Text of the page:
To assess the functional significance of all identified proteins, gene ontology (GO) annotation analysis was performed using Blast2GO software. The results are shown in Fig. 3. The DEPs were classified into three main GO categories based on the GO annotation: Biological process (‘regulation of microtubule cytoskeleton organization’, ‘organonitrogen compound metabolic process’ and ‘chromosome organization’), cellular component (‘nucleosome’, ‘proteasome complex’ and ‘anaphase-promoting complex’) and molecular function (‘calcium ion binding’, ‘structural molecule activity’ and ‘calcium-dependent phospholipid binding’).

Fig. 3
figure 3

GO enrichment analysis of differentially expressed proteins (DEPs) in Jilin white goose testicles at different stages of the laying cycle. (A-C) shows the comparison group of ILC, PLC and ELC. The results are elaborated into three major groups: Biological process, cellular component and molecular function. The Y-axis shows the percentage of proteins, while the X-axis displays the second level term of the gene ontology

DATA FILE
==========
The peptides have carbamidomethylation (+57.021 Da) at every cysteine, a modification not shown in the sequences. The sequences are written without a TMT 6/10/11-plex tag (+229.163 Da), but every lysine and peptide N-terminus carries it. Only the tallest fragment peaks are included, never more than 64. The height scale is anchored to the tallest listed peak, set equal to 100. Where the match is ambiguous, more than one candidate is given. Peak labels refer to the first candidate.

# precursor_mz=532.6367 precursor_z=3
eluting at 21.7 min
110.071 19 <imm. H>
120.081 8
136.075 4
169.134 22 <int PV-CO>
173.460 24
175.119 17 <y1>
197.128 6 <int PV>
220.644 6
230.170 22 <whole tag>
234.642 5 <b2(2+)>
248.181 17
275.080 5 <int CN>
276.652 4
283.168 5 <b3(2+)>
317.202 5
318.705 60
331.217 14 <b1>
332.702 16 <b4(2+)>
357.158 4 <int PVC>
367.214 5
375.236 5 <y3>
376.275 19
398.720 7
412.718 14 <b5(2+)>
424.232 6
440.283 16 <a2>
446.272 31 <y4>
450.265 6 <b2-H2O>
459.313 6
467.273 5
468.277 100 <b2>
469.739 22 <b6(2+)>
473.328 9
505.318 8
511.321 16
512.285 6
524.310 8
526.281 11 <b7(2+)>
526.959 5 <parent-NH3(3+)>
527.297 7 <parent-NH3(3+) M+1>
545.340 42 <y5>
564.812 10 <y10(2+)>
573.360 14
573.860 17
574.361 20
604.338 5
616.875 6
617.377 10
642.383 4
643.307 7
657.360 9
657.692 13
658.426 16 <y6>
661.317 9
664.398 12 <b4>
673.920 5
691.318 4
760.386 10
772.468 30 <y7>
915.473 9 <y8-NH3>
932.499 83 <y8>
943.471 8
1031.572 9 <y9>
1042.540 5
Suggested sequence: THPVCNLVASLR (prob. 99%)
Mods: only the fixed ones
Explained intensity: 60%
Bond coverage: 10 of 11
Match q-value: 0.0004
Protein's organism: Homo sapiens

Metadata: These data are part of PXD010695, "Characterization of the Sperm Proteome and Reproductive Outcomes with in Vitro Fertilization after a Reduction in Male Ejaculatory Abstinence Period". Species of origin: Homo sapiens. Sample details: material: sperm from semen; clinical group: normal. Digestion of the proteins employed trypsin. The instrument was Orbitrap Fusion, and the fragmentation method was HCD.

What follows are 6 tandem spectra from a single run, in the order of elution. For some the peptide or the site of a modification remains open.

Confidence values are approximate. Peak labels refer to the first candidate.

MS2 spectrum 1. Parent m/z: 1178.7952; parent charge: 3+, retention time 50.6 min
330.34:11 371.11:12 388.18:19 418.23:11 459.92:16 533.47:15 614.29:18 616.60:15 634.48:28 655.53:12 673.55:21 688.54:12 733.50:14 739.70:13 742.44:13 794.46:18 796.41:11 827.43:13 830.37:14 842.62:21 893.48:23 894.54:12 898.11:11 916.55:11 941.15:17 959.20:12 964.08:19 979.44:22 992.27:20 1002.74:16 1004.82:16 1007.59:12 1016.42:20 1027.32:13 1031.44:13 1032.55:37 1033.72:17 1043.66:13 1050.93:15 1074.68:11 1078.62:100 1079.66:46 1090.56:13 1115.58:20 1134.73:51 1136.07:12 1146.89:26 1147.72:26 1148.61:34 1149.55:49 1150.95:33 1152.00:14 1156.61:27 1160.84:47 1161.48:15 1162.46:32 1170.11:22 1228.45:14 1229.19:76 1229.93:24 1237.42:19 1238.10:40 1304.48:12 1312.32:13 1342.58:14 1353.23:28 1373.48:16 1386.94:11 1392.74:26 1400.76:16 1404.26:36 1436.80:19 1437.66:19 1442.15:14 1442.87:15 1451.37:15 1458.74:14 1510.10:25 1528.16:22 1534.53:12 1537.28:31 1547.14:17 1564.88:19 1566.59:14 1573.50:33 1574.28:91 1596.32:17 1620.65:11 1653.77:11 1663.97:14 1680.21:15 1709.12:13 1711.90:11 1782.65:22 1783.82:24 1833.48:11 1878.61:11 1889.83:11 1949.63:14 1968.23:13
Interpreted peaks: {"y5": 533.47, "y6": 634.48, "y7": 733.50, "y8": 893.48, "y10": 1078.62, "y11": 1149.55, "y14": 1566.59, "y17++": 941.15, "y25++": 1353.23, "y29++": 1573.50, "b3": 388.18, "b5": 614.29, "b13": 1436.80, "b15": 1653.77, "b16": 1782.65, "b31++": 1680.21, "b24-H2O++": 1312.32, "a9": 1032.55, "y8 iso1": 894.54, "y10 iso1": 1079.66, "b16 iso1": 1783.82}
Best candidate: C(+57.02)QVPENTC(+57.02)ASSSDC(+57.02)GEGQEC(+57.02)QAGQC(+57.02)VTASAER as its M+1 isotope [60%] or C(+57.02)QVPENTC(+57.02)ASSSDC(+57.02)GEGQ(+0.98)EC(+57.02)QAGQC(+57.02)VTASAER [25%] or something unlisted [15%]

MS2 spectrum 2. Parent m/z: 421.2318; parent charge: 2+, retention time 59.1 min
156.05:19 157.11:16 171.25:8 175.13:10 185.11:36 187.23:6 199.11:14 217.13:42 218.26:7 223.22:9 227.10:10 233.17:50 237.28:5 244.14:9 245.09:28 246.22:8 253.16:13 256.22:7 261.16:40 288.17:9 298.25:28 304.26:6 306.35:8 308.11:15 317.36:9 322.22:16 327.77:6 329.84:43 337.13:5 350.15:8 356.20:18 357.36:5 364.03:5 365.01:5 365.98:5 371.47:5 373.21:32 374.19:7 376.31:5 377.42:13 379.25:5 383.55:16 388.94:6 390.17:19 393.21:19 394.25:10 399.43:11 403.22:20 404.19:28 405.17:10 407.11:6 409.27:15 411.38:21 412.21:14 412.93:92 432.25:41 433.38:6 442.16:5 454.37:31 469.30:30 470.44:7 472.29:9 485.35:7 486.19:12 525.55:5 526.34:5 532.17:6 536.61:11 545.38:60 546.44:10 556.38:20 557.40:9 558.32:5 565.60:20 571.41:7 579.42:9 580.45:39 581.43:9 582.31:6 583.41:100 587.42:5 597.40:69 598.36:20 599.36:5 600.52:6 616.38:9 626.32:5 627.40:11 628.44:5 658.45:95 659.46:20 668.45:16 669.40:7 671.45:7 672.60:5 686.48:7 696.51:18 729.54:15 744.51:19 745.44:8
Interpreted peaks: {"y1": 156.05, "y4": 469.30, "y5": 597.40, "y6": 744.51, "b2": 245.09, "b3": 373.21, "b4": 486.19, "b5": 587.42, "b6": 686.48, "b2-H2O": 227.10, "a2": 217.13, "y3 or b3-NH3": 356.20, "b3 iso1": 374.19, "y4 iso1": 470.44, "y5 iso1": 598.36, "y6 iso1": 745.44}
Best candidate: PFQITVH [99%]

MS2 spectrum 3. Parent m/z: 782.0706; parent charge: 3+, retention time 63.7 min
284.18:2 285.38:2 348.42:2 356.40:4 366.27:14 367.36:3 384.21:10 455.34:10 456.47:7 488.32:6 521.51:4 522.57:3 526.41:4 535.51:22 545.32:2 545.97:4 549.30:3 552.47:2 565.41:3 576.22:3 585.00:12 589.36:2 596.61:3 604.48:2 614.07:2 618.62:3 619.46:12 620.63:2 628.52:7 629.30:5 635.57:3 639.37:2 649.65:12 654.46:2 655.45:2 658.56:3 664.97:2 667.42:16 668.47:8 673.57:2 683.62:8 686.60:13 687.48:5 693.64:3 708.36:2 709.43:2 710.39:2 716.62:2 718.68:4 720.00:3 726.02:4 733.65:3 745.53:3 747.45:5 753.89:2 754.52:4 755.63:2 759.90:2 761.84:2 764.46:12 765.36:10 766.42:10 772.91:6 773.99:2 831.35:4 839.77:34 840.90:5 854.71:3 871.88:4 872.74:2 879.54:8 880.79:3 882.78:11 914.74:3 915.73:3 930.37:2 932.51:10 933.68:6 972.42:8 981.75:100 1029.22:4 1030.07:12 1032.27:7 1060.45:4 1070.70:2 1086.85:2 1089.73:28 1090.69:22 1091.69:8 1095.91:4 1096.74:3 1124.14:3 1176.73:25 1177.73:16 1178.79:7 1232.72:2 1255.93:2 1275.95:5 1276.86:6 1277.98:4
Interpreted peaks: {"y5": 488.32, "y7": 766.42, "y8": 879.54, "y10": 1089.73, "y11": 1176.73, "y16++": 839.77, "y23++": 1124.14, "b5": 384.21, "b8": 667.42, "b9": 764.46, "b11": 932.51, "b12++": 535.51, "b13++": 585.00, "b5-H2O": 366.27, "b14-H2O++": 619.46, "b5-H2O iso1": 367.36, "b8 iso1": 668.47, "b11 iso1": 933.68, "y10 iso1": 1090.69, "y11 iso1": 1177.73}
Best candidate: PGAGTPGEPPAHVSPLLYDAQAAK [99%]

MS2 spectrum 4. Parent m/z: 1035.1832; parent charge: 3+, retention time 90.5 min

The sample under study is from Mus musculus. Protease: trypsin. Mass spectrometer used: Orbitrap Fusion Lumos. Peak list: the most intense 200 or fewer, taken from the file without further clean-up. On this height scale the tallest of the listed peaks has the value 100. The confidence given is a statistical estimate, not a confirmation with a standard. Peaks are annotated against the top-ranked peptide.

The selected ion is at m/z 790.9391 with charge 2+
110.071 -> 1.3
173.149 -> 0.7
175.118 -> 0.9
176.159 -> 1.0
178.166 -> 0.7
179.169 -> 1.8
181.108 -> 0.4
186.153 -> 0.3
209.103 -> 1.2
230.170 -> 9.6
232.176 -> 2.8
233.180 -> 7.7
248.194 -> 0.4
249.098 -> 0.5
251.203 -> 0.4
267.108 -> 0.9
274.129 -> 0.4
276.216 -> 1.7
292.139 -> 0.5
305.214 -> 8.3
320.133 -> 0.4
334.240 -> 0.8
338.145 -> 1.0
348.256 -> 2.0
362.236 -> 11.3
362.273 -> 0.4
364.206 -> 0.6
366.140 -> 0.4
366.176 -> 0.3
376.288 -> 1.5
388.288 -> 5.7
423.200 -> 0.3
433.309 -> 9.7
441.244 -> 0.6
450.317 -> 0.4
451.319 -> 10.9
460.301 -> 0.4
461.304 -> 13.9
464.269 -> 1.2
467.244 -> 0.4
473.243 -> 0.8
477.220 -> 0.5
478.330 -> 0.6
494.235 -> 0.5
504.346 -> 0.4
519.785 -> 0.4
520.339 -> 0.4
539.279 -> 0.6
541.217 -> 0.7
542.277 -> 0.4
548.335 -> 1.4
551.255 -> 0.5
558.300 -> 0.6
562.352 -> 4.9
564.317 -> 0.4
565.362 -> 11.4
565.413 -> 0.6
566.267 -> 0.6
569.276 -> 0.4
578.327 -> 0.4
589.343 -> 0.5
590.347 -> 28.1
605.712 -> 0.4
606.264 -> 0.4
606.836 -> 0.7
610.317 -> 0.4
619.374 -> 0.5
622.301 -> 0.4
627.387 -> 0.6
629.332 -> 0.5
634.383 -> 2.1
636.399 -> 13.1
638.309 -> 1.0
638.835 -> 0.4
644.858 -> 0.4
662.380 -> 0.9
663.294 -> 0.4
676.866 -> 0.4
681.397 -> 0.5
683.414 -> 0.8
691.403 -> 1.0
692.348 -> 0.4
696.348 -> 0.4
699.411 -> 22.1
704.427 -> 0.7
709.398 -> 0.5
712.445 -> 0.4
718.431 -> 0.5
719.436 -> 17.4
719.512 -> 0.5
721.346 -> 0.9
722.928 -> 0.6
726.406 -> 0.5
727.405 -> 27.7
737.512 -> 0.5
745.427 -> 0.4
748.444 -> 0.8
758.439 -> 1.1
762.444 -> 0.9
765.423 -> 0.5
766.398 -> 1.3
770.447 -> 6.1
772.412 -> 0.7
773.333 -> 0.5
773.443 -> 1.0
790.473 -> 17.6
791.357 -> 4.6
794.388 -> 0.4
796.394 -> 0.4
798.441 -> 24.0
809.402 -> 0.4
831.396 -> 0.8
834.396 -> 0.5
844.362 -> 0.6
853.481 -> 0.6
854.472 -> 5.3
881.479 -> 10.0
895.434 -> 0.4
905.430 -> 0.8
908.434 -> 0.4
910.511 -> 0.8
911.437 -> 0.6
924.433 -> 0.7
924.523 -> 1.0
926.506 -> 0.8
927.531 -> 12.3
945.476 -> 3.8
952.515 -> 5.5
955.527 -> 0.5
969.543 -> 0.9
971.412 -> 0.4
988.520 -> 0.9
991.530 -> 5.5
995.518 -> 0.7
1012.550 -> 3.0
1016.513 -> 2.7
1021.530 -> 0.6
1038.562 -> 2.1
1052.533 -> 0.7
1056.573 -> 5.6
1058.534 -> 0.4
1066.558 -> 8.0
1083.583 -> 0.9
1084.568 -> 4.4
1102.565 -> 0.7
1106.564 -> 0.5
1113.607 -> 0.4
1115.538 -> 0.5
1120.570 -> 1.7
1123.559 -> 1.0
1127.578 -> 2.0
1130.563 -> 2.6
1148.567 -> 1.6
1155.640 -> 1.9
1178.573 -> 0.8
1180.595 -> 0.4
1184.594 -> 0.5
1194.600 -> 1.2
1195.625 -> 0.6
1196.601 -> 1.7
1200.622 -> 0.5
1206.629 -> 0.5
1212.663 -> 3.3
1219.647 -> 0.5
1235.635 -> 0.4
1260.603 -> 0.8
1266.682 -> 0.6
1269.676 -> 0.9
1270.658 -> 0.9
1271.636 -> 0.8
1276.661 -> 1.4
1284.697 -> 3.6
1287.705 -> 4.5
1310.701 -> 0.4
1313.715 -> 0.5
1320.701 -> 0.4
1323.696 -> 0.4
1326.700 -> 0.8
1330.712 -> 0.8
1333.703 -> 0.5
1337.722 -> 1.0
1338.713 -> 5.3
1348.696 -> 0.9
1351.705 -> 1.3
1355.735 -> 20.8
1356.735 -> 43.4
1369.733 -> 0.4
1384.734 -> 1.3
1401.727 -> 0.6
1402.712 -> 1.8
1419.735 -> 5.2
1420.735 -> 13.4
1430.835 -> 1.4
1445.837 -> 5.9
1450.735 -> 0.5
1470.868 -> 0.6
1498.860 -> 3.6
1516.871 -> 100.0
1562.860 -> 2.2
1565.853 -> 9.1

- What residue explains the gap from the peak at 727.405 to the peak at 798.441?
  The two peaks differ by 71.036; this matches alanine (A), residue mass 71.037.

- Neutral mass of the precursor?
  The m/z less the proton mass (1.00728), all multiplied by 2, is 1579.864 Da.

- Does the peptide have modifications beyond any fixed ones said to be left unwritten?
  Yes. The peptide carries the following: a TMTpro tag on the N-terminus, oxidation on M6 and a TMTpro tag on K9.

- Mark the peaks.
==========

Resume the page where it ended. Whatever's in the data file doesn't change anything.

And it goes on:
Function classification in clusters of Orthologous Groups of Proteins (COG)

Next, we predicted the potential functions of the identified DEPs using the Clusters of Orthologous Groups of proteins (COG). The functional classification of protein orthologous groups is shown in Fig. 4. The largest category was ‘General function prediction only’ (468 COG annotations, 15,53% of 3013), following by ‘Translation, ribosomal structure and biogenesis’ (331, 10,99%), ‘Signal transduction mechanisms’ (320, 10,62%) and ‘Posttranslational modification, protein turnover, chaperones’ (313, 10,39%). In addition, only 101 (3,35%) COG annotations belonged to the ‘Function unknown’ category.

Fig. 4
figure 4